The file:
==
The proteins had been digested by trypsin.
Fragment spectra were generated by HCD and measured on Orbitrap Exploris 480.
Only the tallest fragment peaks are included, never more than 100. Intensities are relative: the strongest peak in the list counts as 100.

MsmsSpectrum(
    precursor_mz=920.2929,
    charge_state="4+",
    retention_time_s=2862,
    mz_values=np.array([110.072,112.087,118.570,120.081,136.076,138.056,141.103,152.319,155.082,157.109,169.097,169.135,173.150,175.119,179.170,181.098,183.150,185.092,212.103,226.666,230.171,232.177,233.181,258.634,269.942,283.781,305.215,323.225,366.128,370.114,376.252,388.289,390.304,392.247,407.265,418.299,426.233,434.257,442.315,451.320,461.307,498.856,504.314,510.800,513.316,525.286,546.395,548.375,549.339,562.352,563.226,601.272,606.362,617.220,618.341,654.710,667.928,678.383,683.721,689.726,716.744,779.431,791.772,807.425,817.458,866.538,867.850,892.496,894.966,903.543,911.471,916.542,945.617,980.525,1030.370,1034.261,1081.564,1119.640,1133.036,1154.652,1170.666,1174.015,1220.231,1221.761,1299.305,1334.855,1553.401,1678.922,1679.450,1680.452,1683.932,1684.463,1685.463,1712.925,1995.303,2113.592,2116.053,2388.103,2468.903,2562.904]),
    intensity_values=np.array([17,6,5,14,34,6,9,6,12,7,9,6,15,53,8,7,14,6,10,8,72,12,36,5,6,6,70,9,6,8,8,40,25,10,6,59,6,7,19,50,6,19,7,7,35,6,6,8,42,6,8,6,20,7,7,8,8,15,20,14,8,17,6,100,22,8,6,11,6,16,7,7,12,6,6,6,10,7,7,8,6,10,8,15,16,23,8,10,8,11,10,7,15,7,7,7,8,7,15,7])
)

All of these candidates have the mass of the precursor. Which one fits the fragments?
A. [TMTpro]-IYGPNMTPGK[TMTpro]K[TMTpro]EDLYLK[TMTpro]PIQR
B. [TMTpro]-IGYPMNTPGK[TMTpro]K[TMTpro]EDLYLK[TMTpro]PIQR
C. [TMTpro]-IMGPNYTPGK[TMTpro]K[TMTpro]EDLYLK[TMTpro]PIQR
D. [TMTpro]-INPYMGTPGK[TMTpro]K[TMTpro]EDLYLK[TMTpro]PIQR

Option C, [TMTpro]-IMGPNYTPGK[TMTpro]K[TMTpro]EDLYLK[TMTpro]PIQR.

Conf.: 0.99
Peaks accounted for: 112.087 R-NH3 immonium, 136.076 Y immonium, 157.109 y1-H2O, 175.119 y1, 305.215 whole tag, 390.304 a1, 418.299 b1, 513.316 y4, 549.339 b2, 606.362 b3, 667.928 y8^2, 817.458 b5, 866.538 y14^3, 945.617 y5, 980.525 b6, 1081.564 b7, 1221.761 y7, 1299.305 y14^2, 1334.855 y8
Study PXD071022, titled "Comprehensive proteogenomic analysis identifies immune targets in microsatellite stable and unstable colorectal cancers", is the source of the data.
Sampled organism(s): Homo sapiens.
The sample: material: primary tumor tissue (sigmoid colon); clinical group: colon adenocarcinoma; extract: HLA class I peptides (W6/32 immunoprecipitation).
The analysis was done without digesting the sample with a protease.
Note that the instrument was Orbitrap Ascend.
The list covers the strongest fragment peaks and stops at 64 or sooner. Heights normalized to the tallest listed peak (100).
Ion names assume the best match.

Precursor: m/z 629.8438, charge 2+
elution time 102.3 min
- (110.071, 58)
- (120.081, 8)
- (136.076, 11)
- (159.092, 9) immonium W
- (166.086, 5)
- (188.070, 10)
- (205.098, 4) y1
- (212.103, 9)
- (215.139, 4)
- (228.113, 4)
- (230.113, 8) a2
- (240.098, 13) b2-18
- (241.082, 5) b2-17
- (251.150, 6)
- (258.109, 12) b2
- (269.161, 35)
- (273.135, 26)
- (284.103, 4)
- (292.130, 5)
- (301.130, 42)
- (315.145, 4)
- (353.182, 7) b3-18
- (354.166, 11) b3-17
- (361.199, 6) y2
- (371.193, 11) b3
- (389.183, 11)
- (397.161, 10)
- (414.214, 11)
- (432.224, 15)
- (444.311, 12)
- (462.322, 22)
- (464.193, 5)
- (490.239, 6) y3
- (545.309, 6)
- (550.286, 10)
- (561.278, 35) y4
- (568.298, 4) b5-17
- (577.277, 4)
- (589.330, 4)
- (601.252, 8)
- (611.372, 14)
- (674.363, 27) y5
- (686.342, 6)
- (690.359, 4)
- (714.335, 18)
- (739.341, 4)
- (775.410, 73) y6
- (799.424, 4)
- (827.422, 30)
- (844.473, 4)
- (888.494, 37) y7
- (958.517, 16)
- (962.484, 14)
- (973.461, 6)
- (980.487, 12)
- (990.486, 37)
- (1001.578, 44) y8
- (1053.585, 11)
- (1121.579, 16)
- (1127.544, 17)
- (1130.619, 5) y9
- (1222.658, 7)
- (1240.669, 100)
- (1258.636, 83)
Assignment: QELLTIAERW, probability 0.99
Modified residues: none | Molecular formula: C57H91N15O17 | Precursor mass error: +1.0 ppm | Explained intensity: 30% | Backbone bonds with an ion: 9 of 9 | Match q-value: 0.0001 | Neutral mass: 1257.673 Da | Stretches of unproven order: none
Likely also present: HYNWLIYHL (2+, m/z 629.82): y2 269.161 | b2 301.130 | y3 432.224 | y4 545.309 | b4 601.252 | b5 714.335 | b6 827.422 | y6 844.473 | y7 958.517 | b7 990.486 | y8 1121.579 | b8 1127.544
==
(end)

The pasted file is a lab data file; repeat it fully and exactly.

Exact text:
The proteins had been digested by trypsin.
Fragment spectra were generated by HCD and measured on Orbitrap Exploris 480.
Only the tallest fragment peaks are included, never more than 100. Intensities are relative: the strongest peak in the list counts as 100.

MsmsSpectrum(
    precursor_mz=920.2929,
    charge_state="4+",
    retention_time_s=2862,
    mz_values=np.array([110.072,112.087,118.570,120.081,136.076,138.056,141.103,152.319,155.082,157.109,169.097,169.135,173.150,175.119,179.170,181.098,183.150,185.092,212.103,226.666,230.171,232.177,233.181,258.634,269.942,283.781,305.215,323.225,366.128,370.114,376.252,388.289,390.304,392.247,407.265,418.299,426.233,434.257,442.315,451.320,461.307,498.856,504.314,510.800,513.316,525.286,546.395,548.375,549.339,562.352,563.226,601.272,606.362,617.220,618.341,654.710,667.928,678.383,683.721,689.726,716.744,779.431,791.772,807.425,817.458,866.538,867.850,892.496,894.966,903.543,911.471,916.542,945.617,980.525,1030.370,1034.261,1081.564,1119.640,1133.036,1154.652,1170.666,1174.015,1220.231,1221.761,1299.305,1334.855,1553.401,1678.922,1679.450,1680.452,1683.932,1684.463,1685.463,1712.925,1995.303,2113.592,2116.053,2388.103,2468.903,2562.904]),
    intensity_values=np.array([17,6,5,14,34,6,9,6,12,7,9,6,15,53,8,7,14,6,10,8,72,12,36,5,6,6,70,9,6,8,8,40,25,10,6,59,6,7,19,50,6,19,7,7,35,6,6,8,42,6,8,6,20,7,7,8,8,15,20,14,8,17,6,100,22,8,6,11,6,16,7,7,12,6,6,6,10,7,7,8,6,10,8,15,16,23,8,10,8,11,10,7,15,7,7,7,8,7,15,7])
)

All of these candidates have the mass of the precursor. Which one fits the fragments?
A. [TMTpro]-IYGPNMTPGK[TMTpro]K[TMTpro]EDLYLK[TMTpro]PIQR
B. [TMTpro]-IGYPMNTPGK[TMTpro]K[TMTpro]EDLYLK[TMTpro]PIQR
C. [TMTpro]-IMGPNYTPGK[TMTpro]K[TMTpro]EDLYLK[TMTpro]PIQR
D. [TMTpro]-INPYMGTPGK[TMTpro]K[TMTpro]EDLYLK[TMTpro]PIQR

Option C, [TMTpro]-IMGPNYTPGK[TMTpro]K[TMTpro]EDLYLK[TMTpro]PIQR.

Conf.: 0.99
Peaks accounted for: 112.087 R-NH3 immonium, 136.076 Y immonium, 157.109 y1-H2O, 175.119 y1, 305.215 whole tag, 390.304 a1, 418.299 b1, 513.316 y4, 549.339 b2, 606.362 b3, 667.928 y8^2, 817.458 b5, 866.538 y14^3, 945.617 y5, 980.525 b6, 1081.564 b7, 1221.761 y7, 1299.305 y14^2, 1334.855 y8
Study PXD071022, titled "Comprehensive proteogenomic analysis identifies immune targets in microsatellite stable and unstable colorectal cancers", is the source of the data.
Sampled organism(s): Homo sapiens.
The sample: material: primary tumor tissue (sigmoid colon); clinical group: colon adenocarcinoma; extract: HLA class I peptides (W6/32 immunoprecipitation).
The analysis was done without digesting the sample with a protease.
Note that the instrument was Orbitrap Ascend.
The list covers the strongest fragment peaks and stops at 64 or sooner. Heights normalized to the tallest listed peak (100).
Ion names assume the best match.

Precursor: m/z 629.8438, charge 2+
elution time 102.3 min
- (110.071, 58)
- (120.081, 8)
- (136.076, 11)
- (159.092, 9) immonium W
- (166.086, 5)
- (188.070, 10)
- (205.098, 4) y1
- (212.103, 9)
- (215.139, 4)
- (228.113, 4)
- (230.113, 8) a2
- (240.098, 13) b2-18
- (241.082, 5) b2-17
- (251.150, 6)
- (258.109, 12) b2
- (269.161, 35)
- (273.135, 26)
- (284.103, 4)
- (292.130, 5)
- (301.130, 42)
- (315.145, 4)
- (353.182, 7) b3-18
- (354.166, 11) b3-17
- (361.199, 6) y2
- (371.193, 11) b3
- (389.183, 11)
- (397.161, 10)
- (414.214, 11)
- (432.224, 15)
- (444.311, 12)
- (462.322, 22)
- (464.193, 5)
- (490.239, 6) y3
- (545.309, 6)
- (550.286, 10)
- (561.278, 35) y4
- (568.298, 4) b5-17
- (577.277, 4)
- (589.330, 4)
- (601.252, 8)
- (611.372, 14)
- (674.363, 27) y5
- (686.342, 6)
- (690.359, 4)
- (714.335, 18)
- (739.341, 4)
- (775.410, 73) y6
- (799.424, 4)
- (827.422, 30)
- (844.473, 4)
- (888.494, 37) y7
- (958.517, 16)
- (962.484, 14)
- (973.461, 6)
- (980.487, 12)
- (990.486, 37)
- (1001.578, 44) y8
- (1053.585, 11)
- (1121.579, 16)
- (1127.544, 17)
- (1130.619, 5) y9
- (1222.658, 7)
- (1240.669, 100)
- (1258.636, 83)
Assignment: QELLTIAERW, probability 0.99
Modified residues: none | Molecular formula: C57H91N15O17 | Precursor mass error: +1.0 ppm | Explained intensity: 30% | Backbone bonds with an ion: 9 of 9 | Match q-value: 0.0001 | Neutral mass: 1257.673 Da | Stretches of unproven order: none
Likely also present: HYNWLIYHL (2+, m/z 629.82): y2 269.161 | b2 301.130 | y3 432.224 | y4 545.309 | b4 601.252 | b5 714.335 | b6 827.422 | y6 844.473 | y7 958.517 | b7 990.486 | y8 1121.579 | b8 1127.544